Ungulate Osso Buco

Wild game osso buco

A fine, classy & very drunk dinner.

If you’re like me, every fall you package up the shanks off your deer or elk, thinking, I’ll make something fancy and elegant this year. And if you’re like me, come summer, those same packages are still sitting at the bottom of a now-barren chest freezer, destined for burger meat. But not this year! I told myself last fall. Thinking ahead, I hack-sawed my deer shanks into little medallions before I froze them. Then, a few weeks later, I snatched them out of the freezer, called a handful of friends, cracked a bottle of wine (okay... a few bottles), and spent the afternoon whipping up a feast.

Ingredient amounts in the following recipe are inexact, to say the least. But there’s a reason for that (and it’s not just ’cause I was wine-drunk!). The dish is slow-braised in a Dutch oven, meaning everything boils down into a thick, rich broth. Start with a spoonful each of tomato paste, Dijon, and balsamic, and add more as desired for richness or acidity. The wine adds some acidity as well—use about a half-cup. In terms of specifics, I play a fun grocery-store game called, “What’s the cheapest bottle of red at Town & Country?” In short, there’s really no way to screw this one up. Enjoy it with your hunting pals and a couple good friends.

Elk or deer shanks, sawed into 2-inch thick medallions
Salt & pepper
Olive oil
1 white onion
A few cloves garlic (peeled)
2 celery stalks
2 carrots
Red wine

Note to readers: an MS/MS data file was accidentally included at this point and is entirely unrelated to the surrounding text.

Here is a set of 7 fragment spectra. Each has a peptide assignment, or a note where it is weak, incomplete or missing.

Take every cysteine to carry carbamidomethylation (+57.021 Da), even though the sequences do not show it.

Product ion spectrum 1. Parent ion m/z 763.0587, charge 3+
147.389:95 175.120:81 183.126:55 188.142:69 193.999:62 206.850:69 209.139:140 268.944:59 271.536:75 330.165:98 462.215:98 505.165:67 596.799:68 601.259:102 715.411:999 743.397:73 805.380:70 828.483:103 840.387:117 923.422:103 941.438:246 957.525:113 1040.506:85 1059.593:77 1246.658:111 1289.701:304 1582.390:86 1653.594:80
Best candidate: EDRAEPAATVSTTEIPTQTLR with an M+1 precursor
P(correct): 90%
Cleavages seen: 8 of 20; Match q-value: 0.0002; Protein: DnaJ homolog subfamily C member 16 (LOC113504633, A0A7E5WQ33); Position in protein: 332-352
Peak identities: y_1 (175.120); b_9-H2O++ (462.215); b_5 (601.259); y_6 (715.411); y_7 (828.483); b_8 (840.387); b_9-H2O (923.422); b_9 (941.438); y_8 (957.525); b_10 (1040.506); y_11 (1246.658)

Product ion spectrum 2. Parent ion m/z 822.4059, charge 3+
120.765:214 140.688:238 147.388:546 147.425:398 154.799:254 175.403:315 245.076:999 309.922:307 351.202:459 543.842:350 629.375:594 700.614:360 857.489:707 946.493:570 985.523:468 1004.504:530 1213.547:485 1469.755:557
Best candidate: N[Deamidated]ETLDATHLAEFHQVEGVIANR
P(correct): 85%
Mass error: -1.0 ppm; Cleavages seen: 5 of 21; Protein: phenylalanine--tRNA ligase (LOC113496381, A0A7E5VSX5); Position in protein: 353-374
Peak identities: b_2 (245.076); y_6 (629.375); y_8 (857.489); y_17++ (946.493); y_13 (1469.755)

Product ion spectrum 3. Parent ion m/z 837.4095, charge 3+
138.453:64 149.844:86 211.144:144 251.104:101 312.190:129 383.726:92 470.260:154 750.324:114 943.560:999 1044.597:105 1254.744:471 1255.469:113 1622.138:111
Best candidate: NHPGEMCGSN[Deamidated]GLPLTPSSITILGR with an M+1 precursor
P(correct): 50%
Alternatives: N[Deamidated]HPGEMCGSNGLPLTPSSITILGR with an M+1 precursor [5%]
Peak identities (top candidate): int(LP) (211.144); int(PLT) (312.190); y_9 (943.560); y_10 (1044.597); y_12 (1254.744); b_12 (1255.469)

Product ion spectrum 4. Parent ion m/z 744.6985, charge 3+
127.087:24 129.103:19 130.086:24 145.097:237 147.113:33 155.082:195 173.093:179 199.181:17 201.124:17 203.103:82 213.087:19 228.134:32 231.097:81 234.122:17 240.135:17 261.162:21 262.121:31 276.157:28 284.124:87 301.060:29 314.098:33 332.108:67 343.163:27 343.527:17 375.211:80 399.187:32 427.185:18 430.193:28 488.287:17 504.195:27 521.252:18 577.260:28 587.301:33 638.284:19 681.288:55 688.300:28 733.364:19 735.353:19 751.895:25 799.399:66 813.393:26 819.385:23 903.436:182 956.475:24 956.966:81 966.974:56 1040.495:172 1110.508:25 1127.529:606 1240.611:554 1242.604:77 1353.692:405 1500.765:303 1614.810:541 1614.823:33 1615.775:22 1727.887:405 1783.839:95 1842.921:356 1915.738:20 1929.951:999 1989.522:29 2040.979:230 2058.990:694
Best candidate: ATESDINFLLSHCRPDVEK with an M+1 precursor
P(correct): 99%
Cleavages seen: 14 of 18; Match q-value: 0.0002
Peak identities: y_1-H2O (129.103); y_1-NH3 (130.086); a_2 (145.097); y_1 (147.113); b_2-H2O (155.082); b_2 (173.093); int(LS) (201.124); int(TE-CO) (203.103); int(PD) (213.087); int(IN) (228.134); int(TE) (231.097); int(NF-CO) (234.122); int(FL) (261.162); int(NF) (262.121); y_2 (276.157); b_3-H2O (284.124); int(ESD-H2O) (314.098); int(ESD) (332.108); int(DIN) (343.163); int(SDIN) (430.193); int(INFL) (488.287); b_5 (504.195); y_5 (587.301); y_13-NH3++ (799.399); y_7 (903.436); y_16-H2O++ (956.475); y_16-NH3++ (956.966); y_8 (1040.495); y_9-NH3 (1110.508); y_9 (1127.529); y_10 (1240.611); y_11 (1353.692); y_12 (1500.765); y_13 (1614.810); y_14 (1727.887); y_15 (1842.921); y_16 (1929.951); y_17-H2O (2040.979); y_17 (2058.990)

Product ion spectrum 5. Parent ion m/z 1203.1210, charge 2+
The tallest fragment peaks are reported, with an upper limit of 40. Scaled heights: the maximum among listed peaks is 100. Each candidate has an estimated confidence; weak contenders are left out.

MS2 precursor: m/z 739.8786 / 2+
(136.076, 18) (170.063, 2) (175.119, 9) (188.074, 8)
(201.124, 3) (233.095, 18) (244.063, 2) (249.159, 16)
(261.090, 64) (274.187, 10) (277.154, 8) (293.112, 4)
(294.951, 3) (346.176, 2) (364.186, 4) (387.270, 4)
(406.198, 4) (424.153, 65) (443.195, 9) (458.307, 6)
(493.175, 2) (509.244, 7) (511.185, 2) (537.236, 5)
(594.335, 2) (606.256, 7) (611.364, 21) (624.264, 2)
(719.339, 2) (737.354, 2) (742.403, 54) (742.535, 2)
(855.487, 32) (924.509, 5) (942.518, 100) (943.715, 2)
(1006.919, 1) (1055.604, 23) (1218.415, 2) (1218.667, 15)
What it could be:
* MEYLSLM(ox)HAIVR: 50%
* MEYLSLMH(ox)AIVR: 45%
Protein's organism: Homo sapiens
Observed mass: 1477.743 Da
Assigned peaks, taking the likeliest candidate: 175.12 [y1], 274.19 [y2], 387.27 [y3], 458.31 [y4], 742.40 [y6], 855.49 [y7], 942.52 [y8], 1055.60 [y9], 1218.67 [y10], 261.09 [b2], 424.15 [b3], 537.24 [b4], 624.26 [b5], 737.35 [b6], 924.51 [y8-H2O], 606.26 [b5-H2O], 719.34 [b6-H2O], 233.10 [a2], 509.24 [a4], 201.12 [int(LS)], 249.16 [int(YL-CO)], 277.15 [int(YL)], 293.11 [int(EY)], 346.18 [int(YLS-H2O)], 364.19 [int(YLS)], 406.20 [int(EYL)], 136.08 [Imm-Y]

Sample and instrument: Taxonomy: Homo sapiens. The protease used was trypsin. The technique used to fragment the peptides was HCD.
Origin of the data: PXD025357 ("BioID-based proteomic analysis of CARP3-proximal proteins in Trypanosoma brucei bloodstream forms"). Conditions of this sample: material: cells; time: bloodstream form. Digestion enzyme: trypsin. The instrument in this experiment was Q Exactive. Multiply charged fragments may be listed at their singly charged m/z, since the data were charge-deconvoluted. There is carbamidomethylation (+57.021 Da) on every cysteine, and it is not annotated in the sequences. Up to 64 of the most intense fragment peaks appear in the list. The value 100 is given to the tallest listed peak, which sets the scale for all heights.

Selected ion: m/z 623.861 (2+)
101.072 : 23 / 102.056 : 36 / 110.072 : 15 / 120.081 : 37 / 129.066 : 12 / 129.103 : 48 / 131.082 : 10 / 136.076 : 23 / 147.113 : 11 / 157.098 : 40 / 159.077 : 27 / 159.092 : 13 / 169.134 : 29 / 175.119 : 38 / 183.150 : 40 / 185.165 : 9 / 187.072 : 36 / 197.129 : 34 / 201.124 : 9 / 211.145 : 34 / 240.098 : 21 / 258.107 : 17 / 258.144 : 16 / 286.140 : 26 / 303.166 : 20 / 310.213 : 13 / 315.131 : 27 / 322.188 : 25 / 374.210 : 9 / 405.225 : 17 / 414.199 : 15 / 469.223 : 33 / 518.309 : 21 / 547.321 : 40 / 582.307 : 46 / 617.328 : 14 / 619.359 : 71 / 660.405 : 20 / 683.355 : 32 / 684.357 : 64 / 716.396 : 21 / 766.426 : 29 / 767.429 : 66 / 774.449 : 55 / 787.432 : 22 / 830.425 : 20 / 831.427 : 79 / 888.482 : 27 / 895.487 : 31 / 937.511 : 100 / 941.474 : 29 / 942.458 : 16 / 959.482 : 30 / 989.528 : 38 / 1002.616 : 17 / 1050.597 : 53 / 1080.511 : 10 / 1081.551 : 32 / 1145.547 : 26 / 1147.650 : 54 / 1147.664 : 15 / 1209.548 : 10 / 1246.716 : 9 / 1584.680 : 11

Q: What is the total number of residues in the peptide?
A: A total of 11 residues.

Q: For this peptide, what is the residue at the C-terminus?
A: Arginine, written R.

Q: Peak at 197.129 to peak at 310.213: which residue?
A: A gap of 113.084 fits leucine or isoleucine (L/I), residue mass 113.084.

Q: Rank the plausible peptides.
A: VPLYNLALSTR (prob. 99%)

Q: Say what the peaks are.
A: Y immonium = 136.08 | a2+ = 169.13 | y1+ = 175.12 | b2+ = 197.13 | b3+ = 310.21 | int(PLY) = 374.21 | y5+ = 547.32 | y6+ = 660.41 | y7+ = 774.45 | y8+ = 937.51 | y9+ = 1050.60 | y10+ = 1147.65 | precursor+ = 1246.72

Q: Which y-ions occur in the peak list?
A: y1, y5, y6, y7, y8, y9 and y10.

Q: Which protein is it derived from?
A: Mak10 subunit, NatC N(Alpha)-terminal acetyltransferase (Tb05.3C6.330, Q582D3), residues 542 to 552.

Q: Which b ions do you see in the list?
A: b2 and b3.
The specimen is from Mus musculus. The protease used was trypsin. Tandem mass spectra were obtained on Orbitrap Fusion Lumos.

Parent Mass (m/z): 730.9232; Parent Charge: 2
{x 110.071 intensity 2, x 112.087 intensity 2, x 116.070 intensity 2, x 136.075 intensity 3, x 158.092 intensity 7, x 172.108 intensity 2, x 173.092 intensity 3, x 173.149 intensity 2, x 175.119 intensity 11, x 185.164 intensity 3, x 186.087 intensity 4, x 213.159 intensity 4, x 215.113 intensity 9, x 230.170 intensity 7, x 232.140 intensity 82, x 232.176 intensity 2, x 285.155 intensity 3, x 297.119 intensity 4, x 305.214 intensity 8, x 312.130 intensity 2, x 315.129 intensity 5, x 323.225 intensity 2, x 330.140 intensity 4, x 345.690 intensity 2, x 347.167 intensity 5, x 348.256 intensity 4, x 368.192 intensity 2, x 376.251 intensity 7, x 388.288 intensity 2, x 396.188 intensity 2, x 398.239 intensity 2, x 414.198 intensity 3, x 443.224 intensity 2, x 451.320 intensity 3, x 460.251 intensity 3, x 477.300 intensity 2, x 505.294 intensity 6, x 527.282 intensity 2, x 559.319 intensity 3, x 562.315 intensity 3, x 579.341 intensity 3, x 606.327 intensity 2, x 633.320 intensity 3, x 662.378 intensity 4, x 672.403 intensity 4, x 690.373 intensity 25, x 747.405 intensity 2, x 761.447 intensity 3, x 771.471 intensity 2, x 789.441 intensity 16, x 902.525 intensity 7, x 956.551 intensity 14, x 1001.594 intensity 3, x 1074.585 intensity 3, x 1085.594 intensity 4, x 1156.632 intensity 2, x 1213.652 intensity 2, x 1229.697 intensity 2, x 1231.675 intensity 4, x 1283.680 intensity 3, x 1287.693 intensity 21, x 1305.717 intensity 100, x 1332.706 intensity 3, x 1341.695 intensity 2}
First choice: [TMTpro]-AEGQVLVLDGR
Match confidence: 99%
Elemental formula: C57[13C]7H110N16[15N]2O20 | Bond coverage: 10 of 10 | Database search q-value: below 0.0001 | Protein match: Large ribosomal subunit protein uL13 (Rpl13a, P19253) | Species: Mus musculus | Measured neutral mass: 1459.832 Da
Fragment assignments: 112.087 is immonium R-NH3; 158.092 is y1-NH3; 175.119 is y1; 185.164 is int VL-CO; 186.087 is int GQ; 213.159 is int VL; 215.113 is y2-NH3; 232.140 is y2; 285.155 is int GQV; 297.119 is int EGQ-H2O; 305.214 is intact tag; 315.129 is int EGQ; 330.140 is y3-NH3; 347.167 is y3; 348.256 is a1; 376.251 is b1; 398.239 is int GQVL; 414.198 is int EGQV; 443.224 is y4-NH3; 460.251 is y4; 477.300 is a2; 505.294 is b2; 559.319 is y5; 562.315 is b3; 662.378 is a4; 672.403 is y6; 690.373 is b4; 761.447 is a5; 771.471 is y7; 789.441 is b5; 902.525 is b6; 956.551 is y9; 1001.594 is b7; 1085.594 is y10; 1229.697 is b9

Venison bone broth or chicken broth
Tomato paste
Dijon mustard
Balsamic vinegar
Fresh rosemary, thyme & sage

1. Tie up each shank with twine to keep the meat and bone attached during cooking. Generously salt and pepper the shanks, and toss ’em around in a bowl of flour.

2. Heat a few tablespoons of olive oil in a large enameled Dutch oven on the stovetop. Sear the shanks for a couple minutes on all sides.

3. Remove the shanks and add another drizzle of oil to the pan. Sauté the onions, celery, and carrots for a few minutes.

4. Deglaze the pan with red wine. Cook for a minute, then add the shanks back in along with a few cups of broth, a spoonful of tomato paste, a spoonful of Dijon, a splash of balsamic, the whole garlic cloves, and the herbs.

5. Cover with a lid and slip the pot into the oven at 350 degrees for three to four hours, or until the meat is nearly fall-apart tender. Remove the lid, crank the oven to 450 degrees (or broil), and cook for another 15 to 30 minutes to caramelize and slightly crisp the top.

6. Serve with mashed potatoes and a simple gremolata made from chopped Italian parsley, garlic, lemon juice, and a coarse salt.

Eli Fournier credits his twin brother, Isaac, with the inspiration for this recipe. In typical brotherly fashion, Isaac made off to Colorado with the author’s meat grinder last year, forcing him to get creative with his whole shanks.